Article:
Facebook recently made adjustments to its News Feed, so that users see more local content. While most people are focusing on how this greatly benefits local news sites. You may have already noticed the boost to local news if you follow a lot of your local network affiliates, such as NBC New York or CBS 2, or more localized community-oriented news sites. However, straightforward news sites aren’t the only ones benefiting.

In determining what qualifies as a site local to you, Facebook looks at what people in your geographic area are sharing and if that site is based in the same area. Any site that meets that criteria and meets Facebook’s content requirements will see a boost. This means that a local sports blog and a blog covering events in your neighborhood will be more likely to show up in your feed, while advertising for local restaurants and real estate will not qualify for the boost. You will also be more likely to see stories from sites that your friends share frequently.

While this is good news for individual users of Facebook and local bloggers, this isn’t helpful to small businesses, who are have seen their organic reach go down and see no signs of it rebounding. The only glimmer of hope for local businesses to organically reach potential customers is to do something newsworthy that catches the attention of local news outlets. At the very least, that is better than knowing your potential customer’s News Feeds are being flooded with websites unlikely to feature your business, such as The New York Times.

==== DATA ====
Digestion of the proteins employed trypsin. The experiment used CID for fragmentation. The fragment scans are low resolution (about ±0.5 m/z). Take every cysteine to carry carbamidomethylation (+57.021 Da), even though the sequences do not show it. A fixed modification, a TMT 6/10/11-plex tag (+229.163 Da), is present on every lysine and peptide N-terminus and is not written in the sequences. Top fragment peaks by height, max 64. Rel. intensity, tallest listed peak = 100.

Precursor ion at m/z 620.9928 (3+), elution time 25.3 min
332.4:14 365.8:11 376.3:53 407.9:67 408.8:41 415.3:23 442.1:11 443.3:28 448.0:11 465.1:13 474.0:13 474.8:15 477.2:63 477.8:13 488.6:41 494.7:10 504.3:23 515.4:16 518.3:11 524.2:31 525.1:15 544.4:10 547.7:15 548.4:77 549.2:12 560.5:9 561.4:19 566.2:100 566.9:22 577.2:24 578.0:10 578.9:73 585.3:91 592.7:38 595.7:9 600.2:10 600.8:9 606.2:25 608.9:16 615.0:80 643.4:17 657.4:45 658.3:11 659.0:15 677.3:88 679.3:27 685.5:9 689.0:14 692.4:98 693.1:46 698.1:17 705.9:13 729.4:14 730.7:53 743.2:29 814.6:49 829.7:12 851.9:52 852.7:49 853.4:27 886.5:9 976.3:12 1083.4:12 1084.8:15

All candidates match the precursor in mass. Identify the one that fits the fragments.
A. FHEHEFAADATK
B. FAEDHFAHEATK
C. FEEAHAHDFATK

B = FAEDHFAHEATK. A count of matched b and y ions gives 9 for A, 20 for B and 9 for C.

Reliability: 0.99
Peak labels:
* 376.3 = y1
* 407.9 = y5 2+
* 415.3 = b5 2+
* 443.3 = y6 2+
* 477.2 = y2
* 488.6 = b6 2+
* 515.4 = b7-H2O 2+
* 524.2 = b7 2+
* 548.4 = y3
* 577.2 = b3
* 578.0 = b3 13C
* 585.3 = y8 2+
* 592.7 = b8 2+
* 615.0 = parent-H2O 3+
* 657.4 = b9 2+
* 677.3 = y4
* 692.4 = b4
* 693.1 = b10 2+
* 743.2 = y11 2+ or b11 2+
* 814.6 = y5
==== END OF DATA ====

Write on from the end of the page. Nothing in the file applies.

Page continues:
Even though the recent change to the News Feed is in line with Facebook’s pledge to feature more local content and bring people closer together, it still doesn’t guarantee anything for those local new sites because Facebook still insists that it wants to connect people with their friends first.